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The SPLICE dataset: Feature selection

Let us examine the single tree classifier that was used for the
SPLICE data set more closely. According to the Markov properties
of the tree distribution, the probability of the class variables
depends only on its neighbors, that is, on the variables to which the
class variable is connected by tree edges. Hence, a tree acts as an
implicit variable selector for classification: only the variables
adjacent to the queried variable (this set of variables is called the
*Markov blanket*; pearl:88) are relevant for determining its
probability distribution. This property also explains the observed
preservation of the accuracy of the tree classifier when the size of the
training set decreases: out of the 60 variables, only 18 are relevant to
the class; moreover, the dependence is parametrized as 18 independent pairwise
probability tables . Such parameters can be fit accurately
from relatively few examples. Hence, as long as the training set
contains enough data to establish the correct dependency structure,
the classification accuracy will degrade slowly with the decrease in
the size of the data set.
This explanation helps to understand the superiority of the tree
classifier over the models in DELVE: only a small subset of variables
are relevant for classification. The tree finds them correctly. A
classifier that is not able to perform feature selection reasonably
well will be hindered by the remaining irrelevant variables,
especially if the training set is small.
For a given Markov blanket, the tree classifies in the same
way as a naive Bayes model with the Markov blanket variables as
inputs. Note also that the naive Bayes model itself has a built-in
feature selector: if one of the input variables is not relevant to
the class, the distributions will be roughly the same for
all values of . Consequently, in the posterior that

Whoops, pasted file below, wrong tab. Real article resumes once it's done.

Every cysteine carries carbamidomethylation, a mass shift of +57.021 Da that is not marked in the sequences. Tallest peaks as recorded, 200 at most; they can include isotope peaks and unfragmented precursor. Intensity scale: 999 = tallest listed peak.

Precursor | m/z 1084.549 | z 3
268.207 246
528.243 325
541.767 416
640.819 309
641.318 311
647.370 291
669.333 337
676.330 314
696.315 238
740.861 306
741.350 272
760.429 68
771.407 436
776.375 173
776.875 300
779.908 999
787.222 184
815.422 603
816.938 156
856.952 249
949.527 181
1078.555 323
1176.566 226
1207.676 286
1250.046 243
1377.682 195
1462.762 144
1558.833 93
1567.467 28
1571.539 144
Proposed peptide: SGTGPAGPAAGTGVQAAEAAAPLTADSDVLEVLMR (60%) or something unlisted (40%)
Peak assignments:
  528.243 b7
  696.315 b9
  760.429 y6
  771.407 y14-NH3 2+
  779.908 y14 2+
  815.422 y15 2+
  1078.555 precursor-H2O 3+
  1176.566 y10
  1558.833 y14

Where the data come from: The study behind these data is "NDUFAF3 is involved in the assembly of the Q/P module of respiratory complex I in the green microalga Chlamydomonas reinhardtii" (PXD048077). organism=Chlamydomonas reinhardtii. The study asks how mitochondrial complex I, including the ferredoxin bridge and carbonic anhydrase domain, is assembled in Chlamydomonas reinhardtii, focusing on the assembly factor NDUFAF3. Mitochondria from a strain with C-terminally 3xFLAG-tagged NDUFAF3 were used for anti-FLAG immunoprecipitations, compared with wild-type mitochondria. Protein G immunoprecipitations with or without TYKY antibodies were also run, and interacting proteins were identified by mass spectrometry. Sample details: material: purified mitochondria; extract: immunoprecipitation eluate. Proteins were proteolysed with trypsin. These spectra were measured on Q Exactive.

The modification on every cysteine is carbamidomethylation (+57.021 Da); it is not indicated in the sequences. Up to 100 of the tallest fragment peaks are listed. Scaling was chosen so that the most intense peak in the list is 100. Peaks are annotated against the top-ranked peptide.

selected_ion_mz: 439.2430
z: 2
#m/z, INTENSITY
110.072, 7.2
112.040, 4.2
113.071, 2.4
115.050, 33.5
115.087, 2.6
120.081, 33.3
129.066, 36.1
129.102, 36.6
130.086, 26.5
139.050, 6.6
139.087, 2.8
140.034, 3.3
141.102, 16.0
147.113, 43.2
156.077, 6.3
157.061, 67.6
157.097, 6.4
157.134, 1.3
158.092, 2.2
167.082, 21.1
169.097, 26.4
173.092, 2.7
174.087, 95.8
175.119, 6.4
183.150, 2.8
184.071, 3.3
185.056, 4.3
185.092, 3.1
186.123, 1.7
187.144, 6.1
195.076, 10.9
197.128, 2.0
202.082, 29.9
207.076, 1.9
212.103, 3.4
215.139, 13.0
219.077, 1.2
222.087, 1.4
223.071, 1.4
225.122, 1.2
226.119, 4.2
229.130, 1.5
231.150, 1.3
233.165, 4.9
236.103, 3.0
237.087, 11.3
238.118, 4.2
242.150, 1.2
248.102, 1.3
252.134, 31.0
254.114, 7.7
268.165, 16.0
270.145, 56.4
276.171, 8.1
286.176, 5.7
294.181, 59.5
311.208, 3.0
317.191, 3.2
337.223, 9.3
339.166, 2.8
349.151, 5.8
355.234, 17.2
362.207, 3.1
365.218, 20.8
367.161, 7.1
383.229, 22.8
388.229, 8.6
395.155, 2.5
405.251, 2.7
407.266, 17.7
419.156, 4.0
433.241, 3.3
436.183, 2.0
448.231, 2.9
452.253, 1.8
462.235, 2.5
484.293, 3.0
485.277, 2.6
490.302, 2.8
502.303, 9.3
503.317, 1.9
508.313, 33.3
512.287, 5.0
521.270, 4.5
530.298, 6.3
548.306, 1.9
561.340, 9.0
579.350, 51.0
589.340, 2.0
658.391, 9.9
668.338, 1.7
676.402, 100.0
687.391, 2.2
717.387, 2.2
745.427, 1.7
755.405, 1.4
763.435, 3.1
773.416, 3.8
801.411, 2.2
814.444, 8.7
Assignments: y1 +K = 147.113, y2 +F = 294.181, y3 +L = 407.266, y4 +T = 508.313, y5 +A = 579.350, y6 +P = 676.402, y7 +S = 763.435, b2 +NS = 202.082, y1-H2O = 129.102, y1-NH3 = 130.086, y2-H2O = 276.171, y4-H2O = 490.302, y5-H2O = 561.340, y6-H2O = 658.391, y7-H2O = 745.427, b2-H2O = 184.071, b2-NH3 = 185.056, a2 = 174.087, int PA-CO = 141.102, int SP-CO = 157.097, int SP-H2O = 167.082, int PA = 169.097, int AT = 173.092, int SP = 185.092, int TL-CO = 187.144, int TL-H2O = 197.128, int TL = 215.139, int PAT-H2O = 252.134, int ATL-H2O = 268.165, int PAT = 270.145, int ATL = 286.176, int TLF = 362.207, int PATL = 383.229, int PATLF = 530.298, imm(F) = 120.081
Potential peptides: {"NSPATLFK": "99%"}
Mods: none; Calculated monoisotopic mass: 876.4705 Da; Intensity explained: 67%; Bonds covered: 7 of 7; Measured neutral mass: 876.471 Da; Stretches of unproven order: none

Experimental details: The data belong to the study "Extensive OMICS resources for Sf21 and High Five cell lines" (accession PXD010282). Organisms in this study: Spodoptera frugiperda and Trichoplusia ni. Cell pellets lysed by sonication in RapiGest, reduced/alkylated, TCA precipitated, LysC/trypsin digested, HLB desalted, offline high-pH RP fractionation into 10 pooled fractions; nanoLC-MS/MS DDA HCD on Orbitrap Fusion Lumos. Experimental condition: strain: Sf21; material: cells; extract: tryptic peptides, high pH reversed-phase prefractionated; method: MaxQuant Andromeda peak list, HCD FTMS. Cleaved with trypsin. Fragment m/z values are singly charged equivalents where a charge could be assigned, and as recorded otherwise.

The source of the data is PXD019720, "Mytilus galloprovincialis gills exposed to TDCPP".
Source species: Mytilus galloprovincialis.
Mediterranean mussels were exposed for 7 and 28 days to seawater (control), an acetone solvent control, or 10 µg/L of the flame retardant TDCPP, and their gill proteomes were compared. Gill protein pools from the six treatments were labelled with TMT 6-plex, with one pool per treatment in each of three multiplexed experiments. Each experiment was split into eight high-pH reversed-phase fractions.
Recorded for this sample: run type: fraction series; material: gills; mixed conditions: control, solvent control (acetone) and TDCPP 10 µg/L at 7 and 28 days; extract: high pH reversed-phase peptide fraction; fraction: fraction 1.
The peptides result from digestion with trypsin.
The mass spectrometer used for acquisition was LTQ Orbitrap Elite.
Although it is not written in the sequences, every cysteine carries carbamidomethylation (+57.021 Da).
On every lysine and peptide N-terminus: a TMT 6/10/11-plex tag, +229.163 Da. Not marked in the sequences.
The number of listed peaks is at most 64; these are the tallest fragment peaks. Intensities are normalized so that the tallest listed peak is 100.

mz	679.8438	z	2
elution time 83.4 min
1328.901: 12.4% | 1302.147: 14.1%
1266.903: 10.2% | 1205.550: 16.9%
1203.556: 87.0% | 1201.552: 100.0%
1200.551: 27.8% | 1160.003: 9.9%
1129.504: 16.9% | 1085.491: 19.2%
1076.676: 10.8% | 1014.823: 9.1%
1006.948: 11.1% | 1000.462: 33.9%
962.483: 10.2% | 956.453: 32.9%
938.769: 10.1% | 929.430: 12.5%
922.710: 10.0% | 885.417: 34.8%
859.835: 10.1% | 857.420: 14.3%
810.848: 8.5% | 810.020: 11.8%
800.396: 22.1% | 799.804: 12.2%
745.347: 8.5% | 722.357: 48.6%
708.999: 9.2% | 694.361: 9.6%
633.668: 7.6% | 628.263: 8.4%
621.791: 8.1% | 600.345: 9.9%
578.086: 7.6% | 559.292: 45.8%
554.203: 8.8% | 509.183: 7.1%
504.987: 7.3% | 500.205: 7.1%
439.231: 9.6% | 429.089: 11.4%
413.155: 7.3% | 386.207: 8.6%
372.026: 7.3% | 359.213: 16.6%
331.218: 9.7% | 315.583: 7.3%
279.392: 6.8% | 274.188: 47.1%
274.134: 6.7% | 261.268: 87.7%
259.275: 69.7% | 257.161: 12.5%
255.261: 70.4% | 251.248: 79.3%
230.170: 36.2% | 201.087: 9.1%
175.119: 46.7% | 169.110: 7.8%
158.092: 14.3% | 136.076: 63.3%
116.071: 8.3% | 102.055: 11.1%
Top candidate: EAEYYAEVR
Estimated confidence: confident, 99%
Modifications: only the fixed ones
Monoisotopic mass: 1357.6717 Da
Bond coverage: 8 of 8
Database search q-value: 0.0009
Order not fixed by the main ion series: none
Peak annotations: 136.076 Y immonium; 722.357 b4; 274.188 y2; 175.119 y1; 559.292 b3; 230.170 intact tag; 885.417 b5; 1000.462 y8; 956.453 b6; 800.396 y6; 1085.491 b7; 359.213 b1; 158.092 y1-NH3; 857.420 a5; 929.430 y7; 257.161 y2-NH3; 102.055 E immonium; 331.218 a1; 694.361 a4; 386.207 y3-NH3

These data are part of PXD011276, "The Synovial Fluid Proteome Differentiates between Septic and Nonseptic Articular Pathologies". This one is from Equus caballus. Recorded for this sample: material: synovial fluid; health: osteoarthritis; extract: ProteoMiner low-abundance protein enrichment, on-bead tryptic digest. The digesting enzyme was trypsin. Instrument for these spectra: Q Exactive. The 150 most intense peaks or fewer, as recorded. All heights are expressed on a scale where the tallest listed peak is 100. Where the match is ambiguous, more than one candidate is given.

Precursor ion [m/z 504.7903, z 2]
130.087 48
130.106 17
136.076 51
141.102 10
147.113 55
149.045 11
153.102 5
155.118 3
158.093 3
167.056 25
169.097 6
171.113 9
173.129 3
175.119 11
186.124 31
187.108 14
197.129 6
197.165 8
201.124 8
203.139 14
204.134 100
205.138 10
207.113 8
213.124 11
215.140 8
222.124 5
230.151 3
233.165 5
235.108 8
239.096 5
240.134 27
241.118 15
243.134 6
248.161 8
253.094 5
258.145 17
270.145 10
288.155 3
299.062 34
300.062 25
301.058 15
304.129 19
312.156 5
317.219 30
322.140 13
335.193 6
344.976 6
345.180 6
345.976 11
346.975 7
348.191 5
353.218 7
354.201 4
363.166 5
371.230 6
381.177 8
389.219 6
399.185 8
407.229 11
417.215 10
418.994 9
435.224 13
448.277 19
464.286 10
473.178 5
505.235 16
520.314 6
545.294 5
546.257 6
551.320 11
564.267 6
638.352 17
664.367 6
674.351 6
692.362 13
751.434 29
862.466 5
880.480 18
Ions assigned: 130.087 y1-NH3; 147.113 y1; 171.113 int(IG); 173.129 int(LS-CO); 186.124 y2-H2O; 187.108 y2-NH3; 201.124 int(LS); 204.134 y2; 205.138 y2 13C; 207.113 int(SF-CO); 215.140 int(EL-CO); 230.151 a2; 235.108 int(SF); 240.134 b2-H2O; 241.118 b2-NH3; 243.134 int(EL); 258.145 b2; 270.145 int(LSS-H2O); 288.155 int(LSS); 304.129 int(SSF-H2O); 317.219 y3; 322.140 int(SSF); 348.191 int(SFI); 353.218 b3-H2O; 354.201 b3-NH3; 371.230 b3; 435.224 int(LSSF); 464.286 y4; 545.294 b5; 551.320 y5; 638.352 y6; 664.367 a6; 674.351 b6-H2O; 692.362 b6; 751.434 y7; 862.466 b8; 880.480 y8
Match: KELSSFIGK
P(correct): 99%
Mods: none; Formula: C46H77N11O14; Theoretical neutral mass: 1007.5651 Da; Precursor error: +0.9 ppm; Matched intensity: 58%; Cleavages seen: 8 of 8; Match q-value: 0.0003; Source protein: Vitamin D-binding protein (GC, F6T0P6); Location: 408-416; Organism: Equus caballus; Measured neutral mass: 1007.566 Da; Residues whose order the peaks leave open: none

serves for classification, the factors corresponding to will
simplify and thus will have little influence on the
classification. This may explain why the naive Bayes model also performs
well on the SPLICE classification task. Notice however that the
variable selection mechanisms implemented by the tree classifier and
the naive Bayes classifier are not the same.
To verify that indeed the single tree classifier acts like a feature
selector, we performed the following experiment, again using the
SPLICE data. We augmented the variable set with another 60 variables,
each taking 4 values with randomly and independently assigned
probabilities. The rest of the experimental conditions (training set,
test set and number of random restarts) were identical to the first
SPLICE experiment. We fit a set of models with , a small
and no smoothing. The structure of the new models,
in the form of a cumulative adjacency matrix, is shown in
Figure 19. We see that the structure over the
original 61 variables is unchanged and stable; the 60 noise
variables connect in a random uniform patterns to the original
variables and among each other. As expected after examining the
structure, the classification performance of the new trees is not
affected by the newly introduced variables: in fact the average
accuracy of the trees over 121 variables is 95.8%, 0.1%
higher than the accuracy of the original trees.

** Next:** The accelerated tree learning
** Up:** Classification with mixtures of
** Previous:** The SPLICE dataset: Structure
Journal of Machine Learning Research
2000-10-19